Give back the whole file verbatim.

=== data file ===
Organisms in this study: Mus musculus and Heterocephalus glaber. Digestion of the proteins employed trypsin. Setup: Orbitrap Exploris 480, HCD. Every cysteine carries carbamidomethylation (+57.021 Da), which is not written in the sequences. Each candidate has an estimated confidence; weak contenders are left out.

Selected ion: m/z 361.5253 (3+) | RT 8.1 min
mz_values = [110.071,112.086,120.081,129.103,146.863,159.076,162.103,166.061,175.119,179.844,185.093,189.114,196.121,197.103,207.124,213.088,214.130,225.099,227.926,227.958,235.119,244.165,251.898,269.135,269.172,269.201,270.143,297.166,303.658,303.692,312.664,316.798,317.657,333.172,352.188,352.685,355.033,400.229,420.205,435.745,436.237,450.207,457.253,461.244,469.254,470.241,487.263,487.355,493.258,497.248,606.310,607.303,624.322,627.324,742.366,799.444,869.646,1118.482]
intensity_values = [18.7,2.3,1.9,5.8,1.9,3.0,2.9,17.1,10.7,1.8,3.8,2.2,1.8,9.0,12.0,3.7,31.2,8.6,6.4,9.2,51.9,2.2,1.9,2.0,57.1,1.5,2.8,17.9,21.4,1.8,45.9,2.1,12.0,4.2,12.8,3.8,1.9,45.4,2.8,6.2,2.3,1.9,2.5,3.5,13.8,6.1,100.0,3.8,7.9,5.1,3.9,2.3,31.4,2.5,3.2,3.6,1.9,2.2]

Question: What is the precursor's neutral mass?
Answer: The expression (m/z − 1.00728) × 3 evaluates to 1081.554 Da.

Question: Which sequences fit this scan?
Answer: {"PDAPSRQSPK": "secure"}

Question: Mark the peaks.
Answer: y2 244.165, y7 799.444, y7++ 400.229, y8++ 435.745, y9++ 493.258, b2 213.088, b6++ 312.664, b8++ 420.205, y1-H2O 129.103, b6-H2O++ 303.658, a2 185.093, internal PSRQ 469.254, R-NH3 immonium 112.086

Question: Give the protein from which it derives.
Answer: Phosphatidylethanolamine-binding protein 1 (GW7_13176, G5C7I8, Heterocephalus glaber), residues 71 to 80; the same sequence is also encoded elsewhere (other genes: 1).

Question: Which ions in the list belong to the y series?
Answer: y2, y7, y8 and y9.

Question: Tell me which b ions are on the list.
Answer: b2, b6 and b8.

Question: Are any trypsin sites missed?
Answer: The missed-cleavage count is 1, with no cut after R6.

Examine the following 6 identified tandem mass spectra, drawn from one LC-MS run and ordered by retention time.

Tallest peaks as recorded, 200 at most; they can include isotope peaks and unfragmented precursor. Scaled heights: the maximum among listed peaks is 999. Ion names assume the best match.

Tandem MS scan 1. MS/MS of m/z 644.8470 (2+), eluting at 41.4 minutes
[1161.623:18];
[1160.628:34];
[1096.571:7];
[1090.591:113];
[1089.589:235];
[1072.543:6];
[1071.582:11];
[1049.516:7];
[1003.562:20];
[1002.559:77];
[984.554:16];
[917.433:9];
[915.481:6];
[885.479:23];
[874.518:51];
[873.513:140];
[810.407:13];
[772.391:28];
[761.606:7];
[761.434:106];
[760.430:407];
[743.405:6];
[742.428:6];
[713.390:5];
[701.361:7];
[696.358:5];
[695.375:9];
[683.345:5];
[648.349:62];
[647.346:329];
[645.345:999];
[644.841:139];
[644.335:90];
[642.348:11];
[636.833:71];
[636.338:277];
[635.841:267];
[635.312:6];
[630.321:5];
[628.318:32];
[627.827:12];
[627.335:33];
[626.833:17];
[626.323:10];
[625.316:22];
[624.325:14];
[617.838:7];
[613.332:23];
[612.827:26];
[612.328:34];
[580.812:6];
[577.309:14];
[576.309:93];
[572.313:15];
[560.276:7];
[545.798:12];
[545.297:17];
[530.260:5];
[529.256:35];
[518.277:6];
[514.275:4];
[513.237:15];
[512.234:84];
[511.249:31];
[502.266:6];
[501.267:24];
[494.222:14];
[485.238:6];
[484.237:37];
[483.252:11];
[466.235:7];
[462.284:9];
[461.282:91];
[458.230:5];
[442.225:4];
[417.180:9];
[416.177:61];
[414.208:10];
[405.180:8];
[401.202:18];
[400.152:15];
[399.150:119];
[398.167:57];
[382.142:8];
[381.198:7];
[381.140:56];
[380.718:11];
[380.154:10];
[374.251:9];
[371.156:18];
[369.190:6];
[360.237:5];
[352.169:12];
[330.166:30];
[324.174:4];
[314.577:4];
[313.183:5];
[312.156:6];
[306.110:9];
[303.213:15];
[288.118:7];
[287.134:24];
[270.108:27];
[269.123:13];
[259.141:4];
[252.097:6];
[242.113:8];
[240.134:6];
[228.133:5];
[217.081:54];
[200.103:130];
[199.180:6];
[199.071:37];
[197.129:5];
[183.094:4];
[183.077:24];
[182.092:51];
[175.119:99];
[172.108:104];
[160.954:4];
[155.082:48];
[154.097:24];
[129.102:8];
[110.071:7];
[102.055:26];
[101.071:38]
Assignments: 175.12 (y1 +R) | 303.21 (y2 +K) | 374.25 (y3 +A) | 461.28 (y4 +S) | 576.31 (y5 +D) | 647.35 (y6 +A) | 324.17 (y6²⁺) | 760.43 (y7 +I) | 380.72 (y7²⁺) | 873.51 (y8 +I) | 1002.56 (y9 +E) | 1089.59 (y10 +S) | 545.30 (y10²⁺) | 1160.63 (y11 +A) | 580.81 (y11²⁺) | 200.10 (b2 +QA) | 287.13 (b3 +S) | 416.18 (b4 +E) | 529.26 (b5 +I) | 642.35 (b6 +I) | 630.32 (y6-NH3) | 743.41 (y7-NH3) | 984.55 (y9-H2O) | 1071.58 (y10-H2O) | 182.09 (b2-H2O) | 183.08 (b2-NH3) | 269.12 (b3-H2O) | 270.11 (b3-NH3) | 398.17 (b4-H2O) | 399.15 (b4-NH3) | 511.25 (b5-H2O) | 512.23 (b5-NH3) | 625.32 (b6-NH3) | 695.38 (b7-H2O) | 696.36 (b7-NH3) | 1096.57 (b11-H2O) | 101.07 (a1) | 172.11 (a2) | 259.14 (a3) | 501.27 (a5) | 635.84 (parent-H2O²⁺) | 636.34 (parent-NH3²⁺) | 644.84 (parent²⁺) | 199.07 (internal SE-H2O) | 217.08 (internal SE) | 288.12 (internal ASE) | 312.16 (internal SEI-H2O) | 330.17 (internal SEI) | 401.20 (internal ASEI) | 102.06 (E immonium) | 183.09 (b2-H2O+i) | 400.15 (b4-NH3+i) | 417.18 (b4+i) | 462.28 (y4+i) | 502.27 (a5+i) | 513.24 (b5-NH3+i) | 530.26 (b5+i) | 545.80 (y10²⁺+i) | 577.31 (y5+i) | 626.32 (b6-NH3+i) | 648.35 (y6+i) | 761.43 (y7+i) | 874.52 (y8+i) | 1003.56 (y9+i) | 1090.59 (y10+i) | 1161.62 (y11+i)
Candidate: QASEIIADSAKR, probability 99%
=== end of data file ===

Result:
Organisms in this study: Mus musculus and Heterocephalus glaber. Digestion of the proteins employed trypsin. Setup: Orbitrap Exploris 480, HCD. Every cysteine carries carbamidomethylation (+57.021 Da), which is not written in the sequences. Each candidate has an estimated confidence; weak contenders are left out.

Selected ion: m/z 361.5253 (3+) | RT 8.1 min
mz_values = [110.071,112.086,120.081,129.103,146.863,159.076,162.103,166.061,175.119,179.844,185.093,189.114,196.121,197.103,207.124,213.088,214.130,225.099,227.926,227.958,235.119,244.165,251.898,269.135,269.172,269.201,270.143,297.166,303.658,303.692,312.664,316.798,317.657,333.172,352.188,352.685,355.033,400.229,420.205,435.745,436.237,450.207,457.253,461.244,469.254,470.241,487.263,487.355,493.258,497.248,606.310,607.303,624.322,627.324,742.366,799.444,869.646,1118.482]
intensity_values = [18.7,2.3,1.9,5.8,1.9,3.0,2.9,17.1,10.7,1.8,3.8,2.2,1.8,9.0,12.0,3.7,31.2,8.6,6.4,9.2,51.9,2.2,1.9,2.0,57.1,1.5,2.8,17.9,21.4,1.8,45.9,2.1,12.0,4.2,12.8,3.8,1.9,45.4,2.8,6.2,2.3,1.9,2.5,3.5,13.8,6.1,100.0,3.8,7.9,5.1,3.9,2.3,31.4,2.5,3.2,3.6,1.9,2.2]

Question: What is the precursor's neutral mass?
Answer: The expression (m/z − 1.00728) × 3 evaluates to 1081.554 Da.

Question: Which sequences fit this scan?
Answer: {"PDAPSRQSPK": "secure"}

Question: Mark the peaks.
Answer: y2 244.165, y7 799.444, y7++ 400.229, y8++ 435.745, y9++ 493.258, b2 213.088, b6++ 312.664, b8++ 420.205, y1-H2O 129.103, b6-H2O++ 303.658, a2 185.093, internal PSRQ 469.254, R-NH3 immonium 112.086

Question: Give the protein from which it derives.
Answer: Phosphatidylethanolamine-binding protein 1 (GW7_13176, G5C7I8, Heterocephalus glaber), residues 71 to 80; the same sequence is also encoded elsewhere (other genes: 1).

Question: Which ions in the list belong to the y series?
Answer: y2, y7, y8 and y9.

Question: Tell me which b ions are on the list.
Answer: b2, b6 and b8.

Question: Are any trypsin sites missed?
Answer: The missed-cleavage count is 1, with no cut after R6.

Examine the following 6 identified tandem mass spectra, drawn from one LC-MS run and ordered by retention time.

Tallest peaks as recorded, 200 at most; they can include isotope peaks and unfragmented precursor. Scaled heights: the maximum among listed peaks is 999. Ion names assume the best match.

Tandem MS scan 1. MS/MS of m/z 644.8470 (2+), eluting at 41.4 minutes
[1161.623:18];
[1160.628:34];
[1096.571:7];
[1090.591:113];
[1089.589:235];
[1072.543:6];
[1071.582:11];
[1049.516:7];
[1003.562:20];
[1002.559:77];
[984.554:16];
[917.433:9];
[915.481:6];
[885.479:23];
[874.518:51];
[873.513:140];
[810.407:13];
[772.391:28];
[761.606:7];
[761.434:106];
[760.430:407];
[743.405:6];
[742.428:6];
[713.390:5];
[701.361:7];
[696.358:5];
[695.375:9];
[683.345:5];
[648.349:62];
[647.346:329];
[645.345:999];
[644.841:139];
[644.335:90];
[642.348:11];
[636.833:71];
[636.338:277];
[635.841:267];
[635.312:6];
[630.321:5];
[628.318:32];
[627.827:12];
[627.335:33];
[626.833:17];
[626.323:10];
[625.316:22];
[624.325:14];
[617.838:7];
[613.332:23];
[612.827:26];
[612.328:34];
[580.812:6];
[577.309:14];
[576.309:93];
[572.313:15];
[560.276:7];
[545.798:12];
[545.297:17];
[530.260:5];
[529.256:35];
[518.277:6];
[514.275:4];
[513.237:15];
[512.234:84];
[511.249:31];
[502.266:6];
[501.267:24];
[494.222:14];
[485.238:6];
[484.237:37];
[483.252:11];
[466.235:7];
[462.284:9];
[461.282:91];
[458.230:5];
[442.225:4];
[417.180:9];
[416.177:61];
[414.208:10];
[405.180:8];
[401.202:18];
[400.152:15];
[399.150:119];
[398.167:57];
[382.142:8];
[381.198:7];
[381.140:56];
[380.718:11];
[380.154:10];
[374.251:9];
[371.156:18];
[369.190:6];
[360.237:5];
[352.169:12];
[330.166:30];
[324.174:4];
[314.577:4];
[313.183:5];
[312.156:6];
[306.110:9];
[303.213:15];
[288.118:7];
[287.134:24];
[270.108:27];
[269.123:13];
[259.141:4];
[252.097:6];
[242.113:8];
[240.134:6];
[228.133:5];
[217.081:54];
[200.103:130];
[199.180:6];
[199.071:37];
[197.129:5];
[183.094:4];
[183.077:24];
[182.092:51];
[175.119:99];
[172.108:104];
[160.954:4];
[155.082:48];
[154.097:24];
[129.102:8];
[110.071:7];
[102.055:26];
[101.071:38]
Assignments: 175.12 (y1 +R) | 303.21 (y2 +K) | 374.25 (y3 +A) | 461.28 (y4 +S) | 576.31 (y5 +D) | 647.35 (y6 +A) | 324.17 (y6²⁺) | 760.43 (y7 +I) | 380.72 (y7²⁺) | 873.51 (y8 +I) | 1002.56 (y9 +E) | 1089.59 (y10 +S) | 545.30 (y10²⁺) | 1160.63 (y11 +A) | 580.81 (y11²⁺) | 200.10 (b2 +QA) | 287.13 (b3 +S) | 416.18 (b4 +E) | 529.26 (b5 +I) | 642.35 (b6 +I) | 630.32 (y6-NH3) | 743.41 (y7-NH3) | 984.55 (y9-H2O) | 1071.58 (y10-H2O) | 182.09 (b2-H2O) | 183.08 (b2-NH3) | 269.12 (b3-H2O) | 270.11 (b3-NH3) | 398.17 (b4-H2O) | 399.15 (b4-NH3) | 511.25 (b5-H2O) | 512.23 (b5-NH3) | 625.32 (b6-NH3) | 695.38 (b7-H2O) | 696.36 (b7-NH3) | 1096.57 (b11-H2O) | 101.07 (a1) | 172.11 (a2) | 259.14 (a3) | 501.27 (a5) | 635.84 (parent-H2O²⁺) | 636.34 (parent-NH3²⁺) | 644.84 (parent²⁺) | 199.07 (internal SE-H2O) | 217.08 (internal SE) | 288.12 (internal ASE) | 312.16 (internal SEI-H2O) | 330.17 (internal SEI) | 401.20 (internal ASEI) | 102.06 (E immonium) | 183.09 (b2-H2O+i) | 400.15 (b4-NH3+i) | 417.18 (b4+i) | 462.28 (y4+i) | 502.27 (a5+i) | 513.24 (b5-NH3+i) | 530.26 (b5+i) | 545.80 (y10²⁺+i) | 577.31 (y5+i) | 626.32 (b6-NH3+i) | 648.35 (y6+i) | 761.43 (y7+i) | 874.52 (y8+i) | 1003.56 (y9+i) | 1090.59 (y10+i) | 1161.62 (y11+i)
Candidate: QASEIIADSAKR, probability 99%